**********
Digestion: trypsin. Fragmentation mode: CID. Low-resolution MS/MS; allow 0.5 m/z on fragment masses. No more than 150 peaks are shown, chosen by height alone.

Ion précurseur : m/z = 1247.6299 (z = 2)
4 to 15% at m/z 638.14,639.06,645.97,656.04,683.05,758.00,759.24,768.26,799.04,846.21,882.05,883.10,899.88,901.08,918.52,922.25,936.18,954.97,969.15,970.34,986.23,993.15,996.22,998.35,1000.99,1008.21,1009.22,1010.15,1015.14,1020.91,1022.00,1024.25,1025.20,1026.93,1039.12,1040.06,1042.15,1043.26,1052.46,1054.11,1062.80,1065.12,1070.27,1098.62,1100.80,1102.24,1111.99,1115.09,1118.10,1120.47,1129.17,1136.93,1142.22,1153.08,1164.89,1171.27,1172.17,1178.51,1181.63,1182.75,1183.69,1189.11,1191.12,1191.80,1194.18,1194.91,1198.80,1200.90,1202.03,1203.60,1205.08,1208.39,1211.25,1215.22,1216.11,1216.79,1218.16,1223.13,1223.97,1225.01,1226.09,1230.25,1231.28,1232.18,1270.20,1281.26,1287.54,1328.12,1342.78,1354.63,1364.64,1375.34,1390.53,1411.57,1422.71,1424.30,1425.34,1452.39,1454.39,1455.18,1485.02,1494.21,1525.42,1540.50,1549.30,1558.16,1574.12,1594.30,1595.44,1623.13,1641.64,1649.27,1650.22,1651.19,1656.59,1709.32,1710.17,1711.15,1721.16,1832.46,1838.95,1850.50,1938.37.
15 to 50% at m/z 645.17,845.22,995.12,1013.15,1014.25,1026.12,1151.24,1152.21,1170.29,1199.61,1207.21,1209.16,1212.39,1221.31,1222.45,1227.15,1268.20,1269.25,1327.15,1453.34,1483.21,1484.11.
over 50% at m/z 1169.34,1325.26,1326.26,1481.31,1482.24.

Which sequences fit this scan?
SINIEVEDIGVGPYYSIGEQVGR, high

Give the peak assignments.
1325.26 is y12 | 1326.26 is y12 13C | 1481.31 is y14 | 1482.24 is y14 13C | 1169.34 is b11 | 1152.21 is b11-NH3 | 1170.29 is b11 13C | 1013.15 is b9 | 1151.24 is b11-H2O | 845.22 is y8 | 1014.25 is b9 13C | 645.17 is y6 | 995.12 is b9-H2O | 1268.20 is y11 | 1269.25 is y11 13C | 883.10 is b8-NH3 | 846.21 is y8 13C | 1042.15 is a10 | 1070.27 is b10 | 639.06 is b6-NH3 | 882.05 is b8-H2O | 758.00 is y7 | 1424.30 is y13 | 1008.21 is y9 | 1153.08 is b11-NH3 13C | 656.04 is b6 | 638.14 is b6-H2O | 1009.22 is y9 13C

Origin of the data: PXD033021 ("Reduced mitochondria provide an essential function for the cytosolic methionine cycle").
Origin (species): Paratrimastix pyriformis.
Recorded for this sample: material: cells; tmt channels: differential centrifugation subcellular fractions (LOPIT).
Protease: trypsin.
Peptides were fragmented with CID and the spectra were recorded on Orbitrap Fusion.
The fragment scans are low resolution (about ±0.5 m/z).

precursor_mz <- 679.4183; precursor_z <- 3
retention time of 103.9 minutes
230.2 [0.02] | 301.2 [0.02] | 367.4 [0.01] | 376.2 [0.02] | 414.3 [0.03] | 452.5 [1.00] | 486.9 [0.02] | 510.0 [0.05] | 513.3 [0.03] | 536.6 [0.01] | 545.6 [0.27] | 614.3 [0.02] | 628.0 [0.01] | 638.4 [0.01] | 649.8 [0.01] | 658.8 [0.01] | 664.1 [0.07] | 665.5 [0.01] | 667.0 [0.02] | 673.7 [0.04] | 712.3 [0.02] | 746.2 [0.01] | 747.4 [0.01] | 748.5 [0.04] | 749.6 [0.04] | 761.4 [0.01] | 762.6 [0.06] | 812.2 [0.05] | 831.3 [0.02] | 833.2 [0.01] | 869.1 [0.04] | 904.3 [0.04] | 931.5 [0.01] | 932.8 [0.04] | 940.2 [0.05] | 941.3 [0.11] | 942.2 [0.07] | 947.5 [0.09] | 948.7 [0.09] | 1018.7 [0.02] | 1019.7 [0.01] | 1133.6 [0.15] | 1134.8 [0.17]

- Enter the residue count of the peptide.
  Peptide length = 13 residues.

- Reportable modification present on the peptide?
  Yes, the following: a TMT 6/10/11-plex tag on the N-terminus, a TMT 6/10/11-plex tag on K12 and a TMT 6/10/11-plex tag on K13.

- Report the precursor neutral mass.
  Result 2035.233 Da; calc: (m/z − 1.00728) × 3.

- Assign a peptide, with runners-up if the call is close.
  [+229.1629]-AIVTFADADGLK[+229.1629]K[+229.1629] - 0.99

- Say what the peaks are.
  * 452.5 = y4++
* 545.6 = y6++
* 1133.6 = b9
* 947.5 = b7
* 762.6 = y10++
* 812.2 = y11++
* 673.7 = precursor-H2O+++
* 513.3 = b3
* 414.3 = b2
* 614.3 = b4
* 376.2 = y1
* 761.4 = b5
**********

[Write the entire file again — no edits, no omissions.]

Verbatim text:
Digestion: trypsin. Fragmentation mode: CID. Low-resolution MS/MS; allow 0.5 m/z on fragment masses. No more than 150 peaks are shown, chosen by height alone.

Ion précurseur : m/z = 1247.6299 (z = 2)
4 to 15% at m/z 638.14,639.06,645.97,656.04,683.05,758.00,759.24,768.26,799.04,846.21,882.05,883.10,899.88,901.08,918.52,922.25,936.18,954.97,969.15,970.34,986.23,993.15,996.22,998.35,1000.99,1008.21,1009.22,1010.15,1015.14,1020.91,1022.00,1024.25,1025.20,1026.93,1039.12,1040.06,1042.15,1043.26,1052.46,1054.11,1062.80,1065.12,1070.27,1098.62,1100.80,1102.24,1111.99,1115.09,1118.10,1120.47,1129.17,1136.93,1142.22,1153.08,1164.89,1171.27,1172.17,1178.51,1181.63,1182.75,1183.69,1189.11,1191.12,1191.80,1194.18,1194.91,1198.80,1200.90,1202.03,1203.60,1205.08,1208.39,1211.25,1215.22,1216.11,1216.79,1218.16,1223.13,1223.97,1225.01,1226.09,1230.25,1231.28,1232.18,1270.20,1281.26,1287.54,1328.12,1342.78,1354.63,1364.64,1375.34,1390.53,1411.57,1422.71,1424.30,1425.34,1452.39,1454.39,1455.18,1485.02,1494.21,1525.42,1540.50,1549.30,1558.16,1574.12,1594.30,1595.44,1623.13,1641.64,1649.27,1650.22,1651.19,1656.59,1709.32,1710.17,1711.15,1721.16,1832.46,1838.95,1850.50,1938.37.
15 to 50% at m/z 645.17,845.22,995.12,1013.15,1014.25,1026.12,1151.24,1152.21,1170.29,1199.61,1207.21,1209.16,1212.39,1221.31,1222.45,1227.15,1268.20,1269.25,1327.15,1453.34,1483.21,1484.11.
over 50% at m/z 1169.34,1325.26,1326.26,1481.31,1482.24.

Which sequences fit this scan?
SINIEVEDIGVGPYYSIGEQVGR, high

Give the peak assignments.
1325.26 is y12 | 1326.26 is y12 13C | 1481.31 is y14 | 1482.24 is y14 13C | 1169.34 is b11 | 1152.21 is b11-NH3 | 1170.29 is b11 13C | 1013.15 is b9 | 1151.24 is b11-H2O | 845.22 is y8 | 1014.25 is b9 13C | 645.17 is y6 | 995.12 is b9-H2O | 1268.20 is y11 | 1269.25 is y11 13C | 883.10 is b8-NH3 | 846.21 is y8 13C | 1042.15 is a10 | 1070.27 is b10 | 639.06 is b6-NH3 | 882.05 is b8-H2O | 758.00 is y7 | 1424.30 is y13 | 1008.21 is y9 | 1153.08 is b11-NH3 13C | 656.04 is b6 | 638.14 is b6-H2O | 1009.22 is y9 13C

Origin of the data: PXD033021 ("Reduced mitochondria provide an essential function for the cytosolic methionine cycle").
Origin (species): Paratrimastix pyriformis.
Recorded for this sample: material: cells; tmt channels: differential centrifugation subcellular fractions (LOPIT).
Protease: trypsin.
Peptides were fragmented with CID and the spectra were recorded on Orbitrap Fusion.
The fragment scans are low resolution (about ±0.5 m/z).

precursor_mz <- 679.4183; precursor_z <- 3
retention time of 103.9 minutes
230.2 [0.02] | 301.2 [0.02] | 367.4 [0.01] | 376.2 [0.02] | 414.3 [0.03] | 452.5 [1.00] | 486.9 [0.02] | 510.0 [0.05] | 513.3 [0.03] | 536.6 [0.01] | 545.6 [0.27] | 614.3 [0.02] | 628.0 [0.01] | 638.4 [0.01] | 649.8 [0.01] | 658.8 [0.01] | 664.1 [0.07] | 665.5 [0.01] | 667.0 [0.02] | 673.7 [0.04] | 712.3 [0.02] | 746.2 [0.01] | 747.4 [0.01] | 748.5 [0.04] | 749.6 [0.04] | 761.4 [0.01] | 762.6 [0.06] | 812.2 [0.05] | 831.3 [0.02] | 833.2 [0.01] | 869.1 [0.04] | 904.3 [0.04] | 931.5 [0.01] | 932.8 [0.04] | 940.2 [0.05] | 941.3 [0.11] | 942.2 [0.07] | 947.5 [0.09] | 948.7 [0.09] | 1018.7 [0.02] | 1019.7 [0.01] | 1133.6 [0.15] | 1134.8 [0.17]

- Enter the residue count of the peptide.
  Peptide length = 13 residues.

- Reportable modification present on the peptide?
  Yes, the following: a TMT 6/10/11-plex tag on the N-terminus, a TMT 6/10/11-plex tag on K12 and a TMT 6/10/11-plex tag on K13.

- Report the precursor neutral mass.
  Result 2035.233 Da; calc: (m/z − 1.00728) × 3.

- Assign a peptide, with runners-up if the call is close.
  [+229.1629]-AIVTFADADGLK[+229.1629]K[+229.1629] - 0.99

- Say what the peaks are.
  * 452.5 = y4++
* 545.6 = y6++
* 1133.6 = b9
* 947.5 = b7
* 762.6 = y10++
* 812.2 = y11++
* 673.7 = precursor-H2O+++
* 513.3 = b3
* 414.3 = b2
* 614.3 = b4
* 376.2 = y1
* 761.4 = b5